2 Matthäi – Building at any price?

We cannot write about dealing openly with our own past and celebrate the hero’s journeys without reflecting on our own history – that of our nation. Matthäi, a construction company that is over 90 years old, thought the same thing and critically scrutinized the decisions of its own ancestors on its website.

A picture of destroyed buildings. Emblematic of the Matthäi case.

In 1933, the year the company was founded, the brothers Hermann and Rudolf Matthäi accepted a commission from the Nazi leadership, supported the regime by constructing and restoring various buildings and thus made a profit. Not an isolated case from that time and yet a past that any CEO today would probably rather not have. Although the construction company’s history did not attract media attention and it would have been easy to simply keep this chapter quiet, Matthäi decided to communicate openly and transparently:

Because responsibility does not end with a historical epoch – in our eyes, it only begins with it.

MATTHÄI Bauunternehmen GmbH & Co. KG

This awareness of the company’s own past and the acceptance of responsibility is reflected in the current values of the company management and in the support provided by the Gerhard and Karin Matthäi Foundation. With the firm conviction that knowledge and education are the most effective means of combating all forms of extremism, the Group is committed to lifelong learning. With their own history firmly anchored in the company’s DNA, Matthäi shows that although the heirs are not responsible for the actions of previous generations, they are responsible for shaping their future.

3 Siemens and the forced laborers

A hero’s journey lasting over 170 years is bound to have its ups and downs. The Second World War did not leave Siemens unscathed and left a dark chapter in the company’s history. Shortly after the Nazis came to power in 1933, the company experienced an economic upswing and strong growth, which was mainly due to government armaments orders. Although Carl Friedrich von Siemens valued democracy and had an aversion to the Nazi dictatorship, the factory adapted to the conditions of the time and developed electrical engineering products for the Wehrmacht.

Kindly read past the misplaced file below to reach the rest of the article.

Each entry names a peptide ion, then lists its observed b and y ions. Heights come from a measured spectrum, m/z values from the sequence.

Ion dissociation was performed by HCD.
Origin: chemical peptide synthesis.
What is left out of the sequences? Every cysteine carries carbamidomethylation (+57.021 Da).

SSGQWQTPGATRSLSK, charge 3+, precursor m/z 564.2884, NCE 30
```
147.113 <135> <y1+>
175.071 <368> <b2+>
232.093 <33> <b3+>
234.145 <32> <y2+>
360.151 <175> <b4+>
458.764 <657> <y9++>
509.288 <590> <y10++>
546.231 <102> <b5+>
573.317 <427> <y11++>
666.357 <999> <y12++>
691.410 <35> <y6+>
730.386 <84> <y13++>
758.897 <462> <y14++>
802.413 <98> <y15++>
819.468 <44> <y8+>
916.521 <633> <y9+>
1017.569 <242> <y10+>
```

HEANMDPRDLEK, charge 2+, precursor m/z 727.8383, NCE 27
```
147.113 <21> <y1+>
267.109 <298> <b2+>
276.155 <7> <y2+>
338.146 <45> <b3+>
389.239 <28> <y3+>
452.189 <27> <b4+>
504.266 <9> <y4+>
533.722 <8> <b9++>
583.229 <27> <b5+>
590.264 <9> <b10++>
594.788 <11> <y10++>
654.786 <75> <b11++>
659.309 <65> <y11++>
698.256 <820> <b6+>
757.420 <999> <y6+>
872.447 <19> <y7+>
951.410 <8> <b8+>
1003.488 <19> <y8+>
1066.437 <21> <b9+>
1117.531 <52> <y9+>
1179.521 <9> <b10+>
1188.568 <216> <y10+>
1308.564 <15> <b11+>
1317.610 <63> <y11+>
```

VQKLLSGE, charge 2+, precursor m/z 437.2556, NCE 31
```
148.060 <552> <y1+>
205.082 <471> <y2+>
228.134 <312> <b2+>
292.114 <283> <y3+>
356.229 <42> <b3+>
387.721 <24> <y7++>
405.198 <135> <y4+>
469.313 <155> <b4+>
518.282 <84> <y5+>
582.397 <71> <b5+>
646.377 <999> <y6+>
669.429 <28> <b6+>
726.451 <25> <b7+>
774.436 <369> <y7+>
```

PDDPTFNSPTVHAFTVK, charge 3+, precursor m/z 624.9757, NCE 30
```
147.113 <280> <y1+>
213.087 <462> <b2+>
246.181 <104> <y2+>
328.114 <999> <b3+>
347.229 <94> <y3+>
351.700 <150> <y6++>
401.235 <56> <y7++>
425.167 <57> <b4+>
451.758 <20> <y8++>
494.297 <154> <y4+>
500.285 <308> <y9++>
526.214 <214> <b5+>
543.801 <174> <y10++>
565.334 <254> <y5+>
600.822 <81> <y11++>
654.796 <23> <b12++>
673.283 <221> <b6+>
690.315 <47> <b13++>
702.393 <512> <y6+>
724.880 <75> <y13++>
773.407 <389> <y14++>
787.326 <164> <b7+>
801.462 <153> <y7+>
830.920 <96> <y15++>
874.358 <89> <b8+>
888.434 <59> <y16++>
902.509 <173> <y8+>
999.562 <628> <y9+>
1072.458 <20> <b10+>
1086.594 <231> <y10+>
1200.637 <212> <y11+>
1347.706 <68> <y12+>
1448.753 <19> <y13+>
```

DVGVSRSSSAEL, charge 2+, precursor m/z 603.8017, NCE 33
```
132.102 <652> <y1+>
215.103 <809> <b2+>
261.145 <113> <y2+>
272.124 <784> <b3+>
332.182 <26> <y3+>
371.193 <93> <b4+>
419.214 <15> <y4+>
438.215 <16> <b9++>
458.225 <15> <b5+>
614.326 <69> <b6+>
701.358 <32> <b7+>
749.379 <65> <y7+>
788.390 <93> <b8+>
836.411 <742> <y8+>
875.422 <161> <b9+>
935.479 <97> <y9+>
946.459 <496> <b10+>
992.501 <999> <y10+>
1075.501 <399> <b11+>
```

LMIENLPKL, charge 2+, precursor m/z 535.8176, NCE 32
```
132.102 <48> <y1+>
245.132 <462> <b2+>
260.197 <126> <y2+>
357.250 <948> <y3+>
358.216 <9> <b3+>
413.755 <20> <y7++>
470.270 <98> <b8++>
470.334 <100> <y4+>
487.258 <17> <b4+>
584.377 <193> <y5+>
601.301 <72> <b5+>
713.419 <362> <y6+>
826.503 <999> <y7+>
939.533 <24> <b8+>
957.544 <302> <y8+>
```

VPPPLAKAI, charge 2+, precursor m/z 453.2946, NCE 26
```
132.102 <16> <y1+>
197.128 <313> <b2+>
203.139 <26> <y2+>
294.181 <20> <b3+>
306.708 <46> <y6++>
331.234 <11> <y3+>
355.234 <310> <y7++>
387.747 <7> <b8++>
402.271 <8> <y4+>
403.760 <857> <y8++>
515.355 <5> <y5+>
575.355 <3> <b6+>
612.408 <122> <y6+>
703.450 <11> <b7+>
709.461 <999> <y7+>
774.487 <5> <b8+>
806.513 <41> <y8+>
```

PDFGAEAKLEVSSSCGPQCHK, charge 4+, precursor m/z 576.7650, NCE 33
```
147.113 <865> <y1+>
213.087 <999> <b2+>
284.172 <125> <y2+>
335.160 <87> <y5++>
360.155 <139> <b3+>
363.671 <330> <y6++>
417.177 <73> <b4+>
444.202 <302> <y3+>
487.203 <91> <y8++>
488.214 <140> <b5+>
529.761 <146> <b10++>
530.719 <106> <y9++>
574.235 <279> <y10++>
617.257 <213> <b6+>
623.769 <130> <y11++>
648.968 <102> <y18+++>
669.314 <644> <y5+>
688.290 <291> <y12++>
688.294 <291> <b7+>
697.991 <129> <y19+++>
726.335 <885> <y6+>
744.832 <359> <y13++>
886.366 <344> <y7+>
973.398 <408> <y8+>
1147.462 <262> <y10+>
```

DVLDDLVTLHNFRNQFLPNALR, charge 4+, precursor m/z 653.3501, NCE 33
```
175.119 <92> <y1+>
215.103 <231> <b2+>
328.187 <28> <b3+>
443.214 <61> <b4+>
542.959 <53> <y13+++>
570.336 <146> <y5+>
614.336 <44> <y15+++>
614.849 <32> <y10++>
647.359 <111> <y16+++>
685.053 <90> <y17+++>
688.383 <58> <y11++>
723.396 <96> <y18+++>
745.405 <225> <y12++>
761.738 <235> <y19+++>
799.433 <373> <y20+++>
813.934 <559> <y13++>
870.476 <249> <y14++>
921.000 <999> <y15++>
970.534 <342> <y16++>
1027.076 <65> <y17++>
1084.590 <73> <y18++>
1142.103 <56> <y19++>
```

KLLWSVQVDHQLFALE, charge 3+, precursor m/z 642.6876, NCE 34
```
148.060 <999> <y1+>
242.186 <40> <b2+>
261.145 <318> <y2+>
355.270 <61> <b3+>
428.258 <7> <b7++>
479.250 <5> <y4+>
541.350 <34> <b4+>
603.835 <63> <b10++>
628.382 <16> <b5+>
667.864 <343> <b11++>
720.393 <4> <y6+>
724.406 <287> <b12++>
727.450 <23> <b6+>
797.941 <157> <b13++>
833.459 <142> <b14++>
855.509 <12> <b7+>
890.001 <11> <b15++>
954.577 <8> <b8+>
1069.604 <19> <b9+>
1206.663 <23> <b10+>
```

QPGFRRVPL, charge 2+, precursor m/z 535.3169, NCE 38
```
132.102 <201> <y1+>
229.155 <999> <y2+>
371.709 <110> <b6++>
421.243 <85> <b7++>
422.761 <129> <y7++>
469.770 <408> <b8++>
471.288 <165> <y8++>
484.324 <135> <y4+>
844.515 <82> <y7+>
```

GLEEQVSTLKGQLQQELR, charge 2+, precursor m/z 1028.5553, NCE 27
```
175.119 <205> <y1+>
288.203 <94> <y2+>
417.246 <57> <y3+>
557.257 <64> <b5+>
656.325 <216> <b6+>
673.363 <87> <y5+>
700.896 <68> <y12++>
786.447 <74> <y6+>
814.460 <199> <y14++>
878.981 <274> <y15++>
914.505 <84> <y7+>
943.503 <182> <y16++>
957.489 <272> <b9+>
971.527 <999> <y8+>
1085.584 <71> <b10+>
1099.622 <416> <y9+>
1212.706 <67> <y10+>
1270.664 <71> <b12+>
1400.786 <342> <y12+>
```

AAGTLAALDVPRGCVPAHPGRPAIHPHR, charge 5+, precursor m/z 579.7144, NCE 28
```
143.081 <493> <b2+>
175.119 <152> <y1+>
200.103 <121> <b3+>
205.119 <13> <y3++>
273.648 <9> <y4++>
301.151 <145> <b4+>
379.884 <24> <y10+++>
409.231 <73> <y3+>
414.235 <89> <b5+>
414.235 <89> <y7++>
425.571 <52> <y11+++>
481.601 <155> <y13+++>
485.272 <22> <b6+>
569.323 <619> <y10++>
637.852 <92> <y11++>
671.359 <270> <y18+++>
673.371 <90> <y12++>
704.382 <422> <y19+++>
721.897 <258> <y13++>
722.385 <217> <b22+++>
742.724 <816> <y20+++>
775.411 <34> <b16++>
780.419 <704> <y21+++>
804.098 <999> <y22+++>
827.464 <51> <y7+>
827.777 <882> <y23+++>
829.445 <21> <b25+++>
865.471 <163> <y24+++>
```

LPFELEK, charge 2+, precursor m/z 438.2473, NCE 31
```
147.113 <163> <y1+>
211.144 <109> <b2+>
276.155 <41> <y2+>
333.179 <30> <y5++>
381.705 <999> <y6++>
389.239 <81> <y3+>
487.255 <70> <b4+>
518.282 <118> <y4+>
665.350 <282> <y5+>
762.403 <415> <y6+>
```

A forced laborer at Siemens in the 1940s. An original photograph provided by Siemens AG.
Quelle: Siemens AG

However, the arrival of qualified skilled workers during the war was followed by an enormous labor shortage. Siemens saw no other way to help and, from 1940 onwards, increasingly resorted to forced labor in order to maintain production. Over a period of five years until the end of the war in 1945, at least 80,000 people were forced to work in German production facilities.

How does a company deal with such a huge number and such an anti-heroic journey? Siemens has only one answer to this question: transparency. The company takes its history very seriously and stands by it. Very open and direct.

The fact that Siemens forced people to work against their will during this period, when the company was involved in the war economy of the National Socialist regime of injustice, is deeply regretted by today’s top management and the company’s employees.

Siemens AG

The Group is following up its clear words with action and taking responsibility. Siemens publishes the entire story transparently on the company website for everyone to see. With the company’s own “Humanitarian Relief Fund for Former Forced Laborers (HHZ)” and the foundation initiative of German industry “Remembrance, Responsibility and Future”, the Group also provides monetary compensation for the atrocities of the past. But the memory should not be forgotten either.

With the Ravensbrück project, the company is cultivating a culture of coming to terms with the past, which is intended to make future generations in particular aware of how closely national history is linked to the company’s history. Once a year, Siemens trainees visit the former concentration camp at the Ravensbrück Memorial and engage in dialog with contemporary witnesses and historians.

Conclusion – Our history is a part of us

Transparency requires courage. But the head-in-the-sand method cannot be the solution. Companies should always be aware of one thing: We cannot choose our past and it is not our job to shoulder the guilt of our ancestors. Bad things happen and they don’t always fall within our scope of action. But it is up to us to decide how we deal with the difficult legacy we have inherited. These three examples make it clear that transparent disclosure and taking responsibility is possible. There is therefore only one clear answer to the question posed at the beginning, and that is “Yes”! Every story should be told. The next generation will determine how it continues.